THE BLOG
11/03/2014 02:40 pm ET Updated Jan 03, 2015

The High Price of Domestic Violence

As our society becomes more condemning of domestic violence, perpetrators of these crimes are paying greater consequences. During my days as a police officer in the 80s, when I would get a call to a domestic violence scene, I was trained to ask the perpetrator to cool off at a friend's house or spend the night in a hotel. Flash forward 30 years later, and I can tell you from experience as a family law practitioner that the penalties these days amount to much more, from loss of child custody rights to termination of your job to jail time.

Though domestic violence is more prevalent in lower income below $25K, the fact is domestic violence is prevalent across the board: rich and poor, men and women, all ethnicities, age groups, geography and even religious affiliation. It knows no boundaries. And the higher the profile, the easier it is for the perpetrator to initially get away with the crime.

I represented a celebrity perpetrator of domestic violence who couldn't comprehend that his drug and alcohol abuse were interfering with his ability to cope with everyday life. He started showing up in places where he wasn't welcome, and threatening to physically harm his girlfriend. His "celebrity" team diligently worked to cover up his tracks, which in a way justified his actions. His agents, managers, publicists and personal assistants enabled my client to continue to abuse the victim because if he was prosecuted, the celebrity's empire would crumble, a financial risk for all that are involved. What they need to realize is money isn't the only thing at risk. By covering up tracks and hiding evidence, they're preventing the system from protecting the victim and just as important, future victims.

Most recently, a video of Baltimore Ravens running back Ray Rice was released by TMZ, showing footage from an elevator camera of Rice punching his wife (then fiancé) Janay Palmer in the face, ultimately knocking her unconscious. Initially Rice was suspended for the first two games of the 2014 NFL season, and eventually suspended from the NFL indefinitely.

Since the NFL's decisions to suspend Rice, other sports associations like the NFL, NBA and MLB have been criticized on their policies on domestic violence, including the U.S. Women's National Soccer for allowing Hope Solo to continue to play despite being accused and pending trial for the violence against a family member.

While these high-profile cases make the air waves and light a fire under the people who should be helping to end the violence instead of hiding it, it should be known that non-celebrity perpetrators are just as at risk, if not more so, of losing their careers if they are accused. Doctors, real estate brokers, licensed caretakers of children or the elderly, and officials of law enforcement are most apt to suffer the penalty of losing a professional license or job as a result of domestic violence. It can be financially devastating to not only the perpetrator, but to the victim and their children.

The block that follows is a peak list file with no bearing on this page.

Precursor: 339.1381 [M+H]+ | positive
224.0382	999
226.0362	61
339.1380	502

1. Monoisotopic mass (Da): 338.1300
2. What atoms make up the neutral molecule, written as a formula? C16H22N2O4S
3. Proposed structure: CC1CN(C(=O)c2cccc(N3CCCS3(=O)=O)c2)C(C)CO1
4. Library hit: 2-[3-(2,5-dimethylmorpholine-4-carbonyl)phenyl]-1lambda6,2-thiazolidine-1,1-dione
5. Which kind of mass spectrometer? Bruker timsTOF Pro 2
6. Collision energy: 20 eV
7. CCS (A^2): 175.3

When I have a client with a history of violence and is seeking help, my first recommendation is always a court certified anger management course, which can easily be found through a simple Google search. This class can be taken even if your case has not received legal attention and you want to take a step away from violence. I also encourage individual therapy, and remind my clients to recognize the familiar patterns for their aggression and walk away from a situation before it escalates.

If you are a victim, here are the steps to ensure your safety when leaving a domestic violence relationship:

1. Go to your Superior Court and asking for a Temporary Restraining Order.
2. Make arrangements for where you are going to stay BEFORE telling your abuser you are leaving. Transfer any important documents, medications and clothing to your new home.
3. Ensure the safety of your children. Contact a local service for and alert child care providers and schools about the abuser.
4. If you're employed you can safely open new accounts and have mail redirected without your spouse's knowledge though programs which provides a free P.O. Box and maintains your confidentiality.
5. When it's time to tell your spouse you are leaving, it is imperative you DO NOT GO ALONE. Bring someone with you to help you leave the scene immediately. If things escalate and your spouse gets violent, leave the scene immediately, do not engage, and call the police.

If you are seeking a divorce or if child custody is an issue, it is also important to contact a family lawyer who is experienced with handling cases in criminal courts and family law sensitivities to advise you on the best possible protection and outcome for your situation.

Don Schweitzer is founder and partner of The Law Offices of Donald P. Schweitzer, based in Pasadena, Calif. As a Certified Family Law Specialist and former District Attorney, he has extensive background in domestic violence, divorce and child custody issues. Prior to becoming an attorney, Mr. Schweitzer was a Police Officer for approximately 10 years.